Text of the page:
Ali (Shouting): (Documentary Announcer overdub: "Ali’s sharp tongue always gave him an edge in the pre-bout banter. But when he called Frazier an Uncle Tom—a black man who is subservient to whites—he went too far.") I’m going to embarrass you for life! You’re an Uncle Tom! You’re an Uncle Tom!
Gavin Evans: Ali had an element to cruelty to him. There has been bit to sanitize Ali; the Will Smith movie certainly did that—to make him almost this sort of demagogue. And Ali could be a cruel bastard.
Wepner (Walking Out on Stage): (Applause) (Television host: "Holy Toledo, you really pick on big guys. You know that.") (Ali: "He’s a white guy, and they don’t like colored people.") (Host: "He called you by your own name too.") (Ali: "No, he called me by another name. You didn’t hear him last week.") Wepner Overdub: He started saying, "He did this, He did that." I was getting all nervous because I couldn’t stop the guy." (Ali Whisper Loudly, "He called me a nigger.") (Announcer: "Oh, this is going to be a real fight.")
Ali (Pre-Fight Interview): Bad, I been chopping trees / I done something new for this fight: I done wrastled with an alligator / That’s right: I have wrastled with an alligator / I done tussled with a whale / I done handcuffed lightning and thrown thunder in jail / That’s Bad / Why last week, I done murdered a rock, injured a stone, hospitalized a brick – I’m so mean, I make medicine sick.
Ali Remix: "I Murdered a Rock"
Ali (seated): Which is an eye blink. Like a camera flash. It four hundredth of a second. Now. The minute I hit Sonny Liston, all those people blinked at that moment, that’s why they didn’t see him.
Ali Remix: "Hospitalized a Brick"
Ali: This is a little conscience. I got a little gorilla here. This is his conscience. And I keep him right in my pocket everywhere I go. Right there. And I wrote a short poem. It says: "There will be killa, and thrilla, and a chilla, when I get the gorilla in Manila." That’s right.
Wepner: He’s a master of the poem, so I wrote a poem that goes like this: What’s in a word? / And who’s to say what will be? / I know he’ll be the favorite / But that’s how it should be / For there are those who say / He’s the best to ever wear the crown / And that despite the tune up against someone of little renown
Frazier (singing): It was a first round knock out / One punch and then / First round knock out / And he was out until the count of ten (applause)
Ali: That man, let me tell ya: he can’t write no poems; he can’t predict no rounds. And let me tell ya, I’m not conceited, I’m just convinced. (laughter). Larry, listen. I’m so modest, I can admit my own faults. And my only fault is: I don’t realize how great I really am.
Ali Remix: "I Am the Greatest"
Frazier: (Interviewer: "The punch that knocked him down was a sweeping hook.") That was a double-shot. (Interviewer: "Okay, tell me about that.") It was a body shot, and then repeat, up top. (Interviewer: "When you saw him go down on his back, his feet were up and his tassels were flying on his shoe, did you think, ‘Uh oh, I got him knocked out?’) We both were dead. Naw, that was probably just the act of God. Both of us were dead.
Al Remix: "We’re Gonna Rumble In the Jungle."
Wepner: It was my big night, and lo-and-behold who shows up and steals everybody’s thunder, but Muhammad Ali. And as soon as he walked in all the press left me, left Sonny, and left everybody and ran over to the Champ.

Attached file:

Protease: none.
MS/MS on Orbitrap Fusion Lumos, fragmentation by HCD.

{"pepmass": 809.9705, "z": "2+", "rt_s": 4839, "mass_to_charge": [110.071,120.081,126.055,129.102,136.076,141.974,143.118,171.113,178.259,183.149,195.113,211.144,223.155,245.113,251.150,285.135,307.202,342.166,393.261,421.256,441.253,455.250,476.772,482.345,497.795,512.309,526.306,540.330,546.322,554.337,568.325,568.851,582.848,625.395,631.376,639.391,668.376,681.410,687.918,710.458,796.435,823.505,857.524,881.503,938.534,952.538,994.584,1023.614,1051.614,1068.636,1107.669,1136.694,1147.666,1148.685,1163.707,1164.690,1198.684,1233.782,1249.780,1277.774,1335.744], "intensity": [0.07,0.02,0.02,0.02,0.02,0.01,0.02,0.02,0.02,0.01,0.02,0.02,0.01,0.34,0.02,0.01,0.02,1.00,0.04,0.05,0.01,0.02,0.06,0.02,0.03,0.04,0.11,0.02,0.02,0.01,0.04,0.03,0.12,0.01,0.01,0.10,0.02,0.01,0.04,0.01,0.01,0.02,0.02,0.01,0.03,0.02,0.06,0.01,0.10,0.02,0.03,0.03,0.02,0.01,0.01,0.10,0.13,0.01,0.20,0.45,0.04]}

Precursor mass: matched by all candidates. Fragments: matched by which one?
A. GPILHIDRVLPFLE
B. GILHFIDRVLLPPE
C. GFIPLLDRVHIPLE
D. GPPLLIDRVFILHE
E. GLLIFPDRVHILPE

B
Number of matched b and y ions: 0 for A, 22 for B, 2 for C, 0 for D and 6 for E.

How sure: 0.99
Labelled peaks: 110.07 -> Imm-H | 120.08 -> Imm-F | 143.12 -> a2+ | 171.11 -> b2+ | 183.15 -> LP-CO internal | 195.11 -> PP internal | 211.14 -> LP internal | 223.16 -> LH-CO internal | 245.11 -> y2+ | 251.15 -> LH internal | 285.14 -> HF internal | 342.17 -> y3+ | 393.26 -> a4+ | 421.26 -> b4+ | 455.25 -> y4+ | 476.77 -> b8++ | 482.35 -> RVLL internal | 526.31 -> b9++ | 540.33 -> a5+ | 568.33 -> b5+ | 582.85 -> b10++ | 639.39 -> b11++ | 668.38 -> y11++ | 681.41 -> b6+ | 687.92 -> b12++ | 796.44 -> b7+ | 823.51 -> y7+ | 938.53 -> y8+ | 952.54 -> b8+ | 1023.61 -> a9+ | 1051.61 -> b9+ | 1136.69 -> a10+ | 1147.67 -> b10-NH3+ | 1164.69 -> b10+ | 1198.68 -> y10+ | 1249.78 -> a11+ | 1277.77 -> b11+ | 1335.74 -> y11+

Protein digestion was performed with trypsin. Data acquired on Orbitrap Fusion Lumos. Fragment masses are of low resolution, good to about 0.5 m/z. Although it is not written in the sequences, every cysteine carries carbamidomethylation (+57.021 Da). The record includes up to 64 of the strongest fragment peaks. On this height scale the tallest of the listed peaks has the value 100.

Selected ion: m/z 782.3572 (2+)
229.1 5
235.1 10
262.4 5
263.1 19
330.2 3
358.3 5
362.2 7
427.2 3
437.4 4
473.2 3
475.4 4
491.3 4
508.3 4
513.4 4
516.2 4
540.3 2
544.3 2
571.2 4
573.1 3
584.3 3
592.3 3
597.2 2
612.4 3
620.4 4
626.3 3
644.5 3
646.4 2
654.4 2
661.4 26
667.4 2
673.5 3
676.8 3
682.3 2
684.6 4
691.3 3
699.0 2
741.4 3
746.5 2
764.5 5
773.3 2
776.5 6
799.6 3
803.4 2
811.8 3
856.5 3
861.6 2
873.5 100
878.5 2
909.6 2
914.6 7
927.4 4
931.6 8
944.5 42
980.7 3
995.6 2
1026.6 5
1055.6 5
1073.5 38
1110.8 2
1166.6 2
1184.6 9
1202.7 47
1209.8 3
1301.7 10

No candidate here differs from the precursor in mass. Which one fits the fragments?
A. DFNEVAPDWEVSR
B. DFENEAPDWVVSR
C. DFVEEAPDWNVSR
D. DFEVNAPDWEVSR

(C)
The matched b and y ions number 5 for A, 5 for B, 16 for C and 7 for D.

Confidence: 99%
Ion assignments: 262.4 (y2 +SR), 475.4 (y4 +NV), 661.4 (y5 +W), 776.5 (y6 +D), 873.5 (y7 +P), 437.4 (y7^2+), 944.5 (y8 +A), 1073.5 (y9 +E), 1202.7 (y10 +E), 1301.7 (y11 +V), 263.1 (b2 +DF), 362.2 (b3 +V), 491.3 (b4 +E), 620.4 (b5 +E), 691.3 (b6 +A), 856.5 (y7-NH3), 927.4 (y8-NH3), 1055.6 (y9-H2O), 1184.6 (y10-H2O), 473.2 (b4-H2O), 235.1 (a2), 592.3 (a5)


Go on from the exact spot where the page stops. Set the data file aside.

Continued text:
Ali Remix: "Float Like A Butterfly, Sting Like a Bee."
Watson (Voice): You know, when you want to identify with the blue collar, hard worker, you know, the life story, the guy who struggled—that’s Joe Frazier.
Ali (Interview): Didn’t I tell you that your hands can’t hit what your eyes can’t see. You know I’m the greatest of all time. (I’m telling him this when we’re punching.) That worries a man to beat him and talk to him. [Interviewer: "Did they talk back to you?"] No. Only one fellow talked to me, and that was Joe Frazier. I hit Joe Frazier with about ninety punches, if you remember the first fight. I hit him with everything, and the man took a terrible beating, and he wouldn’t fall. I said, "Are you crazy?" I hit again. I said, "You must be crazy." And he said, "That’s right, I’m crazy."
Documentary Announcer: Then in 1996 Ali lit the flame at the Atlanta Olympics. Most of the world looked on in awe.
Bert Sugar: He was a hero. The only dissenting voice being that of Joe Frazier who said, "Ali should have fallen into the flame. The rest of us thought it was wonderful, and yet the rest of us knew what Joe was talking about.
Joe Frazier: When we [Ali] was fighting, we was at war. I mean, why should he speaks all this terrible thing about me, and I didn’t say anything about him? Whatever came to my mind and my lips, I spit it out. And that’s the way... I didn’t really want anything to happen to the guy. I wish he would live a long life.
Joe Frazier (This Is Your Life): I wrote a poem: Joe come out smokin’ / I be pokin’, pouring water on that smokin’ / He said, I might amaze you / Smokin’ [Ali’s laughter and fall] Ladies and Gentlemen, he’s great guy, I would say we love him, he’s a fine champion.
Stallone as Rocky: Hey, how you doin’ Mick? Sign’s falling apart, Paulie. (Paulie: "The whole world is falling apart. Look at us.") Don’t talk crazy, Paulie. You know, I think if you live someplace long enough, you are that place. (Paulie: I ain’t no talking building. Come on, it’s getting late, Rocko. I get a headache from these trains.)
Frazier: (Interviewer: I see you’ve got your dollars tucked into your sock.) Oh, you lookin’ at it. Got dollars, huh? (Frazier laughs) (Interviewer: That’s alotta lard.) It is. I’ve worked for it very, very hard. (Interviewer: We’re you working for it in Manila?) I worked very, very hard. (Interviewer: That was great, thank you for that.) Can I yell? Yeeeeeeeeeeeee-ha!
Rocky Running Up Steps to Brian Eno’s "An Ending (Ascent)"